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Thread: User inputs in Batch (.bat) files

  1. #1
    Join Date
    Oct 2008

    User inputs in Batch (.bat) files

    I wanted to know how we can create a batch file with user inputs in it. How does they work? I have seen my senior working on it, creating batch files with user inputs and then making installation of OS easier by which the bootable floppy disk would ask for the user input before the installation, then creates an answer file of the details inputted and then starts the installation, I want to try such a task and similar other things. Can I learn it easily?

  2. #2
    Join Date
    Apr 2008

    Re: User inputs in Batch (.bat) files

    Sometimes we need some user interaction in our batch files. We may need to know to which directory a file is to be copied, for example.
    Or which drive needs to be formated.

    There are many ways to achieve this user interaction.

    The most basic form of user interaction, of course, is the PAUSE command, which halts the batch file until the user presses "any key" (apart from Ctrl, Alt, Shift, CapsLock, NumLock or ScrollLock).

    Maybe not really sophisticated, but it works and is always available, in all DOS, Windows and OS/2 versions.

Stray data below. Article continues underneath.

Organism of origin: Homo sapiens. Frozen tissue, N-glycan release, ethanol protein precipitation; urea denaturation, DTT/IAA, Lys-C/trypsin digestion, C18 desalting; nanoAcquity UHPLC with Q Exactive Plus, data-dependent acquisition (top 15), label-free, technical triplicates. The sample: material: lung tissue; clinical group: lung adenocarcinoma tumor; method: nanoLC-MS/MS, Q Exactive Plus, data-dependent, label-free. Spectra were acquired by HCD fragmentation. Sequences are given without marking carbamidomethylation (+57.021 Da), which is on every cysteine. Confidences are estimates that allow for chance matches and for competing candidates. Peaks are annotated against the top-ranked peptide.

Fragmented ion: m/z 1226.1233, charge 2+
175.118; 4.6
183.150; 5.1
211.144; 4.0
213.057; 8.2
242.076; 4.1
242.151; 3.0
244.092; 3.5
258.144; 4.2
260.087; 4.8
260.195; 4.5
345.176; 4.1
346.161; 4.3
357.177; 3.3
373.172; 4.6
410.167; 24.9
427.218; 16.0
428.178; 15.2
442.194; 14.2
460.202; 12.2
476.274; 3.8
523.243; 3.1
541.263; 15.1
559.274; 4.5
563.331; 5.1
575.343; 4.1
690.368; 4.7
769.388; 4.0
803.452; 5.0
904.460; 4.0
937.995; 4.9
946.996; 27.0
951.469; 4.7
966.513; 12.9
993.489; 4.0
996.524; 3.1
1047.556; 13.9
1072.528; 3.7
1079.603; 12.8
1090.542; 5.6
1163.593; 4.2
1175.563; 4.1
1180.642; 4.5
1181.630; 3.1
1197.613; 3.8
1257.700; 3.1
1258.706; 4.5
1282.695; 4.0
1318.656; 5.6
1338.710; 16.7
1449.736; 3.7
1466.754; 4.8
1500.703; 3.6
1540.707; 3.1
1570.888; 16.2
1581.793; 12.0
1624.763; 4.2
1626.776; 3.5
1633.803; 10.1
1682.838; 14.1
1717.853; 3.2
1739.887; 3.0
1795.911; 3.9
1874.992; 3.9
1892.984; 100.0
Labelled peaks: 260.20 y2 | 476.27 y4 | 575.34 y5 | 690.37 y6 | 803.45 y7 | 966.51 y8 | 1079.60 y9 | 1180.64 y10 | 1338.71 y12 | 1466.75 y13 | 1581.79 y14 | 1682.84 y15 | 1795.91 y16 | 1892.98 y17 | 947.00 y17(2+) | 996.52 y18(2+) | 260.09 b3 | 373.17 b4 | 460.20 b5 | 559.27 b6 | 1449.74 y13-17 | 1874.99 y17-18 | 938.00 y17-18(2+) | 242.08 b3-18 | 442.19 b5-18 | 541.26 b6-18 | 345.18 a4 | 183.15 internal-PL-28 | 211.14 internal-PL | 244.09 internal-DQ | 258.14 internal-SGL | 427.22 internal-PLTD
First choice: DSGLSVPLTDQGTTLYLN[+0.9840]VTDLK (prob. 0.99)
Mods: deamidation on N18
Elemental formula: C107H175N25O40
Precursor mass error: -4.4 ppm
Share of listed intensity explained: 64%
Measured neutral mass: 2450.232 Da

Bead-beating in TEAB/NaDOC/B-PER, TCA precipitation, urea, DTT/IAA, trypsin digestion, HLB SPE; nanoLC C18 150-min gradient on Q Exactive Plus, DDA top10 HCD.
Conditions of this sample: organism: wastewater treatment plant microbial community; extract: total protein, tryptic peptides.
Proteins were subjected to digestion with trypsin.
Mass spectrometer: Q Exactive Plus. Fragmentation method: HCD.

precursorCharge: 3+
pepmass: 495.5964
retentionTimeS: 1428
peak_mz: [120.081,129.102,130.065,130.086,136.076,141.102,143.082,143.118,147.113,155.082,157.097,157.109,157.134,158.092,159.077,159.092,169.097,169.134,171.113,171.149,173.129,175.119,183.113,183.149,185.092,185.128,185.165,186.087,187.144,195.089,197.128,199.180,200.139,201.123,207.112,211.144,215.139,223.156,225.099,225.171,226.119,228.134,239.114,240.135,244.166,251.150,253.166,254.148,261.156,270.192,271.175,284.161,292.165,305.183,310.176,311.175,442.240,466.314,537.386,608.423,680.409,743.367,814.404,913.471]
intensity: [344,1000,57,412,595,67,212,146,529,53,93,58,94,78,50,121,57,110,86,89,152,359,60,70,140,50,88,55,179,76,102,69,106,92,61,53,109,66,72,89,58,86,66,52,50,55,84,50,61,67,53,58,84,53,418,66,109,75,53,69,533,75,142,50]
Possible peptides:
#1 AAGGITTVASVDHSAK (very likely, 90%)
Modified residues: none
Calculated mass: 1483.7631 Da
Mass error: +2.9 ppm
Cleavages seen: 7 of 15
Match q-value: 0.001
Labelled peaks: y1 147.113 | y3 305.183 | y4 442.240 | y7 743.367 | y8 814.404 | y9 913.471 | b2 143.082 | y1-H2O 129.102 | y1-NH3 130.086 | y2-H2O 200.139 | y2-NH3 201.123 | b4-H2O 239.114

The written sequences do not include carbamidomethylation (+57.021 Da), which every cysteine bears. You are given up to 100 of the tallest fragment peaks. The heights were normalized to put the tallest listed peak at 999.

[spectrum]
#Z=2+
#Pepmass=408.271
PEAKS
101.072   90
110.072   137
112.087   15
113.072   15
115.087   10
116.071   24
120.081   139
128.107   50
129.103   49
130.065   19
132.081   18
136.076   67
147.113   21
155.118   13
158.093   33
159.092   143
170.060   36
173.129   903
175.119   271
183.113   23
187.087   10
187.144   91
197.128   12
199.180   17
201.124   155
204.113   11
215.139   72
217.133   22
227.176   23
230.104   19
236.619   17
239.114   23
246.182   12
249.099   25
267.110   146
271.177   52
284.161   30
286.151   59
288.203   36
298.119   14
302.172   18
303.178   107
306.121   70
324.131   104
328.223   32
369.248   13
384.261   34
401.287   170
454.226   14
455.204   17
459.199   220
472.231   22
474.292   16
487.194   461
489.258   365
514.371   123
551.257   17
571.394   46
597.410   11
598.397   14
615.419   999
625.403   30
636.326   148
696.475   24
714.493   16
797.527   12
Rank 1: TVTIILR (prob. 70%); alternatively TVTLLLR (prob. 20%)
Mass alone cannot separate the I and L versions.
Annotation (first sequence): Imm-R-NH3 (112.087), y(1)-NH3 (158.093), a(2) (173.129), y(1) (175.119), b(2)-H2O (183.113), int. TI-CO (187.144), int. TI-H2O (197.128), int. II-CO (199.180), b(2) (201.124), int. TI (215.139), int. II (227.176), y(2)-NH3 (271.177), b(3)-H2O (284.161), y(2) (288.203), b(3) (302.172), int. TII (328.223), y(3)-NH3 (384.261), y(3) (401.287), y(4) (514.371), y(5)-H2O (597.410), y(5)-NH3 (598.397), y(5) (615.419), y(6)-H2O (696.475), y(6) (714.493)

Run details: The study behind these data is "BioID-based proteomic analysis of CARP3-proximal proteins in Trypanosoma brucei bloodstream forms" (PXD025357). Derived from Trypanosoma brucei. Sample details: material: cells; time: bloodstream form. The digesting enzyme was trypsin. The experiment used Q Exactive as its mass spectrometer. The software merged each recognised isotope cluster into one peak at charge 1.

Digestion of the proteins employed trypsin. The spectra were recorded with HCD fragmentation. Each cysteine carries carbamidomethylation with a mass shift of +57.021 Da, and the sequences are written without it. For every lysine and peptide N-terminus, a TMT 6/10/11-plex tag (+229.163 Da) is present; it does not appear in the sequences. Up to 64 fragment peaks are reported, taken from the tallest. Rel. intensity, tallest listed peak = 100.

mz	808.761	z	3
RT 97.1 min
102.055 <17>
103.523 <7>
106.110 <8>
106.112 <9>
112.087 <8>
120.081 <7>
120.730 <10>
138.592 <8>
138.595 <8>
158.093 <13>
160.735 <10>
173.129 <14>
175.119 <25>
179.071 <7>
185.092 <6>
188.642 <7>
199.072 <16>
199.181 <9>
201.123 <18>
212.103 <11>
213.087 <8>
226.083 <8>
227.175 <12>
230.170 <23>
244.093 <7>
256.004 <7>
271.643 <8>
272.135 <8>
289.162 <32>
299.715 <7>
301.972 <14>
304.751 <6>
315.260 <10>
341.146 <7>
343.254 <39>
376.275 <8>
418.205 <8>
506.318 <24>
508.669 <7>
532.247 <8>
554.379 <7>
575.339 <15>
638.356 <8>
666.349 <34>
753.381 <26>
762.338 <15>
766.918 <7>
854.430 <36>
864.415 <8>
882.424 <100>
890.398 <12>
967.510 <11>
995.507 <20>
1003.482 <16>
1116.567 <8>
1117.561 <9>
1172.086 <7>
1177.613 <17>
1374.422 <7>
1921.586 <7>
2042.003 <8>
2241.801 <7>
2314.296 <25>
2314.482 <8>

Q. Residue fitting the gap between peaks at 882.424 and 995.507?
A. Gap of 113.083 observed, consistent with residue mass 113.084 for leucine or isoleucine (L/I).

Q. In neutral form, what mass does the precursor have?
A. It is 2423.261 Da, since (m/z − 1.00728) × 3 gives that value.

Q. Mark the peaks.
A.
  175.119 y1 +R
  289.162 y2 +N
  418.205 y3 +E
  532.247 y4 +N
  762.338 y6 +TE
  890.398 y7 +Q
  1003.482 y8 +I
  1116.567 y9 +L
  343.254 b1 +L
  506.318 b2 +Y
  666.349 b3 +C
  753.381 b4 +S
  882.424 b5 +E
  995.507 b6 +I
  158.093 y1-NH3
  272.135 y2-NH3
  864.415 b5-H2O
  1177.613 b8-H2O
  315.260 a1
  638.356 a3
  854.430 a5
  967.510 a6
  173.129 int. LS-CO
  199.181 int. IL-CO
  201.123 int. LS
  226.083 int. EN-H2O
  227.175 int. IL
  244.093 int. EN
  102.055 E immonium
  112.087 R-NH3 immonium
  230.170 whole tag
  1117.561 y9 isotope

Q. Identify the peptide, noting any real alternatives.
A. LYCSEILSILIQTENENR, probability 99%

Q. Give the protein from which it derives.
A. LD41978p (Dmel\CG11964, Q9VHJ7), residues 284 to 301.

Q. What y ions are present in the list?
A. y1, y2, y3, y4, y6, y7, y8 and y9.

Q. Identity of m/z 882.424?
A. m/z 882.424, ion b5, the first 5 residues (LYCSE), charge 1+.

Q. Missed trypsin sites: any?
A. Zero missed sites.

3. #3
    Join Date
    Jan 2008

    Re: User inputs in Batch (.bat) files

    If you want the user to choose one of three options, you make a simple menu, then make three batch files whose names correspond to the menu choices:
    @echo off 
    echo Please pick a number and hit Enter: 
    echo 1 - John
    echo 2 - Ron 
    echo 3 - Shawn
    After the above batch file runs, the user is dropped back to a DOS prompt. All you'd have to do is create three more batch files ( 1.bat, 2.bat, and 3.bat ) which would launch the appropriate programs.

  4. #4
    Join Date
    May 2008

    Re: User inputs in Batch (.bat) files

    Batch is usually used for computing without user interaction. All data are in files|DB|cmd line. Here is an example:

    Create the following script and call it clientdir.cmd:
    CD \Clients
    SET /P cname=[Enter Last Name]
    MKDIR %cname%
    CD %cname%
    MKDIR subdir1
    MKDIR subdir2
    You can set up a shortcut to clientdir.cmd. Enjoy!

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